UN Report Reveals Risks of Climate Inaction
Billions at risk of natural disasters, food insecurity, and disease.
By Asiyah Choudry
April 27, 2022
The United Nations Intergovernmental Panel on Climate Change (IPCC) has published its Sixth Assessment Report analyzing the global and regional implications of the climate crisis. The report was developed by the IPCC Working Group II, a team of 270 authors spanning 67 countries. It presents a bleak vision of the future unless we take immediate action in face of a “narrowing window of opportunity.”
Read on to find our summary and key takeaways from the report.
Terrestrial and aquatic ecosystems
Natural ecosystems provide a range of services that are critical to the well-being of life on this planet. These functions include pollination, food production, climate regulation, and soil formation, among many others, which support human and animal life. A 2011 paper estimates that the value of global ecosystem services is equivalent to $125 trillion a year. This is equal to $148 trillion a year in today’s dollars - greater than the US GDP in 2021. However, given the absence of substantial climate action globally, it is clear that the immense value of global ecosystem health has been severely underestimated.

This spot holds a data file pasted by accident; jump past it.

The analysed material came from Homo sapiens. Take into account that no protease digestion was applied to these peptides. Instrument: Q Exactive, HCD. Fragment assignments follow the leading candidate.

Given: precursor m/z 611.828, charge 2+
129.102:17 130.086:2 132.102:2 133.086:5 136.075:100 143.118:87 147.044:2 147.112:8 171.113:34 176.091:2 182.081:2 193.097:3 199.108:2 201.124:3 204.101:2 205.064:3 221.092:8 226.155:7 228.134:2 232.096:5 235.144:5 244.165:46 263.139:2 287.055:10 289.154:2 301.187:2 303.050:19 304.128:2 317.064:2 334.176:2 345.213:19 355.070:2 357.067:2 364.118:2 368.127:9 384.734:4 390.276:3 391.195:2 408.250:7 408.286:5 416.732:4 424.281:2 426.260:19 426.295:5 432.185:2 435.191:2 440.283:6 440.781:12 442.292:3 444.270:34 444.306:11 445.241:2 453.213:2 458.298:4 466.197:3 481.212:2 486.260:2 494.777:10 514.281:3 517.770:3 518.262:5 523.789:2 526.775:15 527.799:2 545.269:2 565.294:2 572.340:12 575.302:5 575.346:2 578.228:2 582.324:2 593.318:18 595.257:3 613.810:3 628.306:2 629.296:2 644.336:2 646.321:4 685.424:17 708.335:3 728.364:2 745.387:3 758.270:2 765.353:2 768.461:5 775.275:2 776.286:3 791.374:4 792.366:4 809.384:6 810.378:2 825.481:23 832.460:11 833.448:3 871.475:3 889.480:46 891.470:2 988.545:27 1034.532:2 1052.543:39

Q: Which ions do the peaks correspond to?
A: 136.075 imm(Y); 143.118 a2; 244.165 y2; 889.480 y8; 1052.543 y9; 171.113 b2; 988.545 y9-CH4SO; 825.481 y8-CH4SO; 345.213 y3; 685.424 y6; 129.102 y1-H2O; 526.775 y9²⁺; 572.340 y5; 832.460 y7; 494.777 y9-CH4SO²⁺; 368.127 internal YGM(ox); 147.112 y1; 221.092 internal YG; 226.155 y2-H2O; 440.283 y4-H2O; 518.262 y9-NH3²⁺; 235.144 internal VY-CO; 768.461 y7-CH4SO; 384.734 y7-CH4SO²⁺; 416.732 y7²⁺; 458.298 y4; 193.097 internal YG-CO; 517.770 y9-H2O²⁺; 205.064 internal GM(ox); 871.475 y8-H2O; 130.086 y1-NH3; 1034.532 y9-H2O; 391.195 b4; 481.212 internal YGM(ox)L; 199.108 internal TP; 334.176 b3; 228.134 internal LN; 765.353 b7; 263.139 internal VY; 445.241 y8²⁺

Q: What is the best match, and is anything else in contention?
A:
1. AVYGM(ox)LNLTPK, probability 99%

The IPCC report examines the effects of various levels of warming on ecosystems and the ensuing consequences on the services they provide. According to the report, terrestrial ecosystems currently store 3,500 gigatons of carbon. Ecosystems like tropical rainforests and Arctic permafrost remove 2.5 - 4.3 gigatons from the atmosphere on an annual basis and keep carbon out of the atmosphere. Warming temperatures and human activities like deforestation are releasing stored carbon from these natural carbon sinks and increasing global emissions.